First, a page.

“We have some executive judge awards, so professional food people come in here and give their opinions regarding the best cheese sandwich,” Trueheart said. “We also have ‘People’s Choice’ awards for the best vendors and a ‘Spazz Award’ — an award for the weirdest sandwich.”
This year’s “Grilled Cheese Champion”—the final award given to a professional or amateur with the highest-scoring sandwich for the entire event—was Lucky McNulty, who won for his sandwich titled, “The Recumbant Vicar.”
“There’s seven good cheeses on the inside and two on the outside [of the sandwich],” McNulty shared. “I always go for really strong cheeses, but they are ‘cheesy cheeses,’ nothing too gourmet. The bread is just a vehicle for the cheese — we use plain white bread and sometimes mix it up [with other elements], like a fondue dip.”
Grilled Cheese Invitational founder Tim Walker started the competition in Downtown Los Angeles in 2003, something that McNulty fondly remembers. He said the “original spirit” of the competition keeps him coming back year after year.
“This event started in a rehearsal space that my band used to use and it was just a bunch of friends [competing] … it was lots of fun,” McNulty recalled. “I think that’s where its roots were, kind of the ‘burning man’ community with a little silliness. I’ve kept that [spirit] with me even though it’s [the event] gotten big now … it’s always had that [fun] spirit of frivolity.”
The cooking competition was only one component of the GCI. Vendors at the event—including The Oaks Gourmet, The Grilled Cheese Truck, Cheesy Amigos Cart, Elbows Mac N Cheese and many others—provided attendees with all types of cheesy concoctions to enjoy.
“We also have cheese companies and bread companies making free sandwiches, so for the cost of getting in this event, you get free sandwiches and free soda,” Trueheart explained.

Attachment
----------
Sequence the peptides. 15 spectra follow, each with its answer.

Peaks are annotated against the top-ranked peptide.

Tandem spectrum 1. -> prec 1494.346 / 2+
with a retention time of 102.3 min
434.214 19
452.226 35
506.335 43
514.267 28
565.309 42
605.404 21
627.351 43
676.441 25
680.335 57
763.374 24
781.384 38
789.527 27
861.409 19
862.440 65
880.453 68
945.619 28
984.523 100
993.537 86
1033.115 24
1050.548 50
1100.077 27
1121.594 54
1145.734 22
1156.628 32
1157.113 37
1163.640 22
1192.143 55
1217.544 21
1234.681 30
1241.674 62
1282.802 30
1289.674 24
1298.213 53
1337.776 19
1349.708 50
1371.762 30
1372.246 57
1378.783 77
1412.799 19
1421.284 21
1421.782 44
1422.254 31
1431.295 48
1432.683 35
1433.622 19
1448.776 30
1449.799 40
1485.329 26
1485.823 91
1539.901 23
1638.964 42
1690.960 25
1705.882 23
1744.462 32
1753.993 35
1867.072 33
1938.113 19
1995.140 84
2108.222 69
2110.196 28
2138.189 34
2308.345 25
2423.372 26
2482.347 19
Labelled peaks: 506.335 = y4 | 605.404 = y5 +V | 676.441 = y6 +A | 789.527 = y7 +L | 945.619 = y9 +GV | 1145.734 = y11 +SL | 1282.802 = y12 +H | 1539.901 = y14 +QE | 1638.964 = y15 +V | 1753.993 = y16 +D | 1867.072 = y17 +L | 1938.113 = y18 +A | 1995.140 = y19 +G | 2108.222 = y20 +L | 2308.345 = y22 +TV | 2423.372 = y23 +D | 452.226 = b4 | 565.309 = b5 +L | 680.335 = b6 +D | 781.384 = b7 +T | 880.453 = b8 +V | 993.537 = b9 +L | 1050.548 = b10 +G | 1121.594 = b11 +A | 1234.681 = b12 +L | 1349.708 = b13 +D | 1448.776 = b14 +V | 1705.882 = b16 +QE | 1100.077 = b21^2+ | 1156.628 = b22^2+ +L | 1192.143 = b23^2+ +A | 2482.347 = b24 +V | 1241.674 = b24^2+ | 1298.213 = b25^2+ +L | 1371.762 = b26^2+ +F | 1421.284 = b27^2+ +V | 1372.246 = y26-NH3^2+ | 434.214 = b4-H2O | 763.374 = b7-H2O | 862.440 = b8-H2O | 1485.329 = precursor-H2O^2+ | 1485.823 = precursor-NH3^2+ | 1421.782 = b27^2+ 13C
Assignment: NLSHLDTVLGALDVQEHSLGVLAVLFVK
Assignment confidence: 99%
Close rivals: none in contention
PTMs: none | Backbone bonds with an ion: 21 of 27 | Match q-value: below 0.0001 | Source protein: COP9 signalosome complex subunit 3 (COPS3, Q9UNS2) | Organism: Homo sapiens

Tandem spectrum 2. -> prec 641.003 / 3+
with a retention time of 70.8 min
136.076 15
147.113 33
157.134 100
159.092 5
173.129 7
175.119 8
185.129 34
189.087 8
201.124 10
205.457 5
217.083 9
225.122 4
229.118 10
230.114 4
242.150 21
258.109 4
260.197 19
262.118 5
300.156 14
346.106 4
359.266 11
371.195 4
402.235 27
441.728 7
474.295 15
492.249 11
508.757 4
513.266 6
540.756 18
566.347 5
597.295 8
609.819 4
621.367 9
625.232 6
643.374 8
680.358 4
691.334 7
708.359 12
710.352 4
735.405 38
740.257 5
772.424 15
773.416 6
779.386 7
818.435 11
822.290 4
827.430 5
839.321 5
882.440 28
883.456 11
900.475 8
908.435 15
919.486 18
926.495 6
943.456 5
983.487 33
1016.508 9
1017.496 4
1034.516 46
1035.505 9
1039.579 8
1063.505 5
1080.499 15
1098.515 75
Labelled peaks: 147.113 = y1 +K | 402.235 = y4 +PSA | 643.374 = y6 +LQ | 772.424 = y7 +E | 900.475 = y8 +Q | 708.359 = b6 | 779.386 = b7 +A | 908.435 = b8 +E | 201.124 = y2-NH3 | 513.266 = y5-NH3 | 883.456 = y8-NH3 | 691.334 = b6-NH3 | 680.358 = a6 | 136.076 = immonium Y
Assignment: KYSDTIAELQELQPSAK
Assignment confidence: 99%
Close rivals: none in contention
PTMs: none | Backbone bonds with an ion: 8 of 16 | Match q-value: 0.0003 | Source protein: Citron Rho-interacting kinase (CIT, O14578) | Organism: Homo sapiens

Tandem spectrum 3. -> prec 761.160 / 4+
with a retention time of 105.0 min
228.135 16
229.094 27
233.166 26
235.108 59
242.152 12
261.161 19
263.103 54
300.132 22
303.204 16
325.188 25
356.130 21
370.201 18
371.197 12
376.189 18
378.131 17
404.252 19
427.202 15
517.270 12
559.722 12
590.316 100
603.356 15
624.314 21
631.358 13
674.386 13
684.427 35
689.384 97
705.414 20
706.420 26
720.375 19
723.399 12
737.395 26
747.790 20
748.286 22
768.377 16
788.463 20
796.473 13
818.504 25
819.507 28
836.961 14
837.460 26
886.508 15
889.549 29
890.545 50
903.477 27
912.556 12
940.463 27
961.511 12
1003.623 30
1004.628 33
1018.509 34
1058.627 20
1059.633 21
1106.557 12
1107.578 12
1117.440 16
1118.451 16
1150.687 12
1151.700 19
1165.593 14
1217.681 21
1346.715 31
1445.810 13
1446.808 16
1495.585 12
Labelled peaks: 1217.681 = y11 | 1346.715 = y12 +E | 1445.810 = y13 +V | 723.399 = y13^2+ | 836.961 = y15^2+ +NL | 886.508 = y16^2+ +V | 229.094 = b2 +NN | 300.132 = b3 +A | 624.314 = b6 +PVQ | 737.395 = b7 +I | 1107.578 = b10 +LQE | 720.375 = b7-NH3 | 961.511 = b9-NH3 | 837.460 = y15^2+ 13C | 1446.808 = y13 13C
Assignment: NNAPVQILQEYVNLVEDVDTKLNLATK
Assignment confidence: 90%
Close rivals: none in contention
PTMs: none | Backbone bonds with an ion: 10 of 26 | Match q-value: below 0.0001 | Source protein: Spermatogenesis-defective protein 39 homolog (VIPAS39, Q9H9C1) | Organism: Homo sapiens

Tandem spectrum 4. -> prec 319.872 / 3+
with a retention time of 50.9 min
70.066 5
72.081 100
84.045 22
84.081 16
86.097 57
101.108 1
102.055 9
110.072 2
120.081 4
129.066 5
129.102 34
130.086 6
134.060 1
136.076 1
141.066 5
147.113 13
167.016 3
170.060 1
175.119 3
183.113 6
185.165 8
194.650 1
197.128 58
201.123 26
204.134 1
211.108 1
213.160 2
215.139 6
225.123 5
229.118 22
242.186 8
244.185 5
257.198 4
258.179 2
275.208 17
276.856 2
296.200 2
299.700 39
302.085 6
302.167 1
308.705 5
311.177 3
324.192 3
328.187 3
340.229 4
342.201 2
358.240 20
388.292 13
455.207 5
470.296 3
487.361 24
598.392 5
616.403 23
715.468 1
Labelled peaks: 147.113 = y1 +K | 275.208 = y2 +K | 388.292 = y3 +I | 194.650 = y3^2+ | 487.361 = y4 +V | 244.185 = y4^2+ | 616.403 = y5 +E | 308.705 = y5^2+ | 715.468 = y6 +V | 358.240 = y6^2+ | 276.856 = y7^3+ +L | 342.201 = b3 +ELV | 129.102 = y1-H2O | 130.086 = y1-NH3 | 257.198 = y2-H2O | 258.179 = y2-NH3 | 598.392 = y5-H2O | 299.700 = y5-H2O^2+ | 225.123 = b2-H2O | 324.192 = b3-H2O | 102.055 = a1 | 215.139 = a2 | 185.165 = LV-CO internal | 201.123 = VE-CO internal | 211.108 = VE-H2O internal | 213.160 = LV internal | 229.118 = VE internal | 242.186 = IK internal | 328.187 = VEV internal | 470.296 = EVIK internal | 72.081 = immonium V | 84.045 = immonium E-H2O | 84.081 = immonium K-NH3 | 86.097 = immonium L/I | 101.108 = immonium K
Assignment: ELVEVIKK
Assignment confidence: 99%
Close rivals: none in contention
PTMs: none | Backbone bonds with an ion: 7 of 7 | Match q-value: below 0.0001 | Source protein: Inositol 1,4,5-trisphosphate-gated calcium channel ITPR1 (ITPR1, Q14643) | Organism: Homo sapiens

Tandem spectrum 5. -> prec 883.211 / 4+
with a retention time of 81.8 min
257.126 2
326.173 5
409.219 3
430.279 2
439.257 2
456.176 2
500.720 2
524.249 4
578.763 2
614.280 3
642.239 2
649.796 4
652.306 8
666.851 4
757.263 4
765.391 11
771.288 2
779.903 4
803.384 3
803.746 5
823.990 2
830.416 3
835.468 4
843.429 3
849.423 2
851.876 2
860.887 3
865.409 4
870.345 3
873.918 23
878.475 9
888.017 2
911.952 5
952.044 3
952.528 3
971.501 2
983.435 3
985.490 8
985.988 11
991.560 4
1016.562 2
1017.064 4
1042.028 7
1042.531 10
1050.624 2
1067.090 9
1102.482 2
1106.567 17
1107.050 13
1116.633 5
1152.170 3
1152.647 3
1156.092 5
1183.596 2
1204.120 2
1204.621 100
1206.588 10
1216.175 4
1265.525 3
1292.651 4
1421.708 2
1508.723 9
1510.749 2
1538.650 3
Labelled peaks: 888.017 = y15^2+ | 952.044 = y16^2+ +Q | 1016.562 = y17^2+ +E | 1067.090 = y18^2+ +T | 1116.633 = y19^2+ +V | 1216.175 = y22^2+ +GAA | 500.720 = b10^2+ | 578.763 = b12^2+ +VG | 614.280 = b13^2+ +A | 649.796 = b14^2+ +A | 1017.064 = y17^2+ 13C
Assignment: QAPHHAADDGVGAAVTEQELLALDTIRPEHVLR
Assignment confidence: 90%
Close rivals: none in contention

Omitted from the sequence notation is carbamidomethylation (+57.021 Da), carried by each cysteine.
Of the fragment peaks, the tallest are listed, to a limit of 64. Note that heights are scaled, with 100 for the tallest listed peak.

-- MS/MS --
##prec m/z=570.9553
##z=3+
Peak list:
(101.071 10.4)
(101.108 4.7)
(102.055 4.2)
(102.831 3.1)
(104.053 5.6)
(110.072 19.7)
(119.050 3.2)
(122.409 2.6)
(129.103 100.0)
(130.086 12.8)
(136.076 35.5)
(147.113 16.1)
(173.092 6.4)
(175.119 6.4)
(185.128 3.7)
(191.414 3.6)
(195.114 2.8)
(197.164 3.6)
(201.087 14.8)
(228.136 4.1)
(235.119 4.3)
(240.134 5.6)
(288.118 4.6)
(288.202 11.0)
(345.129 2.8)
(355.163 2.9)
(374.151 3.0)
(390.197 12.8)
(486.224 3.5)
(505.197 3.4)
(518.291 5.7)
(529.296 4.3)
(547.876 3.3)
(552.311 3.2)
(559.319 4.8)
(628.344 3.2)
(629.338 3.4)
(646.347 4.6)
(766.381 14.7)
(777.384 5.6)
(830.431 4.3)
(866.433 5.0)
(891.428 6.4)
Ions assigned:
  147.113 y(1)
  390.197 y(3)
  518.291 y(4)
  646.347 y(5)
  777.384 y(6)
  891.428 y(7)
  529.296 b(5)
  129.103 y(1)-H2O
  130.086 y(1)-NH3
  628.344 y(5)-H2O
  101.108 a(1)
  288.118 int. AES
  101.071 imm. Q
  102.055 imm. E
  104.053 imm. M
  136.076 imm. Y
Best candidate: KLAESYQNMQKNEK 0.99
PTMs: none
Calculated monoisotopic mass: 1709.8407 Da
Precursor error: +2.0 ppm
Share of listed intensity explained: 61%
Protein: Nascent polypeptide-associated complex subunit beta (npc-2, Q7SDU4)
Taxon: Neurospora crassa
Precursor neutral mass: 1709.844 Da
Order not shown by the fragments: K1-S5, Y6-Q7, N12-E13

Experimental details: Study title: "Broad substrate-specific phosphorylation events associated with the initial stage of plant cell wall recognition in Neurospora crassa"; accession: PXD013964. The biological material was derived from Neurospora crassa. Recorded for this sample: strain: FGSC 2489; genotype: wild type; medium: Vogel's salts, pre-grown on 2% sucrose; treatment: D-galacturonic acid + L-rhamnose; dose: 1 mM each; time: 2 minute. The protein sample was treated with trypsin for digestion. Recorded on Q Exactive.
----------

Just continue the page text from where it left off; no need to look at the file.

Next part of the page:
Entertainment included a performance by “Richard Cheese and Lounge Against the Machine”—a first in GCI history—a grilled cheese poetry contest, a grilled cheese costume contest and the “Motherloaded Eating Contest.” During the eating contest, competitors were faced with the biggest sandwich created by The Grilled Cheese Truck and tried to set a new record for eating the monstrous dish.
“This year, [the winner] set a new record for managing to eat one [sandwich] in under five minutes,” Trueheart said.
When the GCI concluded around 6:30 p.m. and the studio lots began to empty, attendees—who looked tired and cheese-stuffed but satisfied—were already mentioning how they could not wait for 2014’s event. That anticipation and excitement is the essence of the GCI, according to Trueheart.
“It’s a cool event because everyone loves the grilled cheese sandwich,” Trueheart said. “It’s the sandwich everyone has an emotional connection to from childhood. This [event] does gives people a venue to take something from childhood and put all the skills you learn as a chef in adulthood and apply it to that. It takes something simple—like a grilled cheese sandwich—and uses it as a canvas to do almost anything.”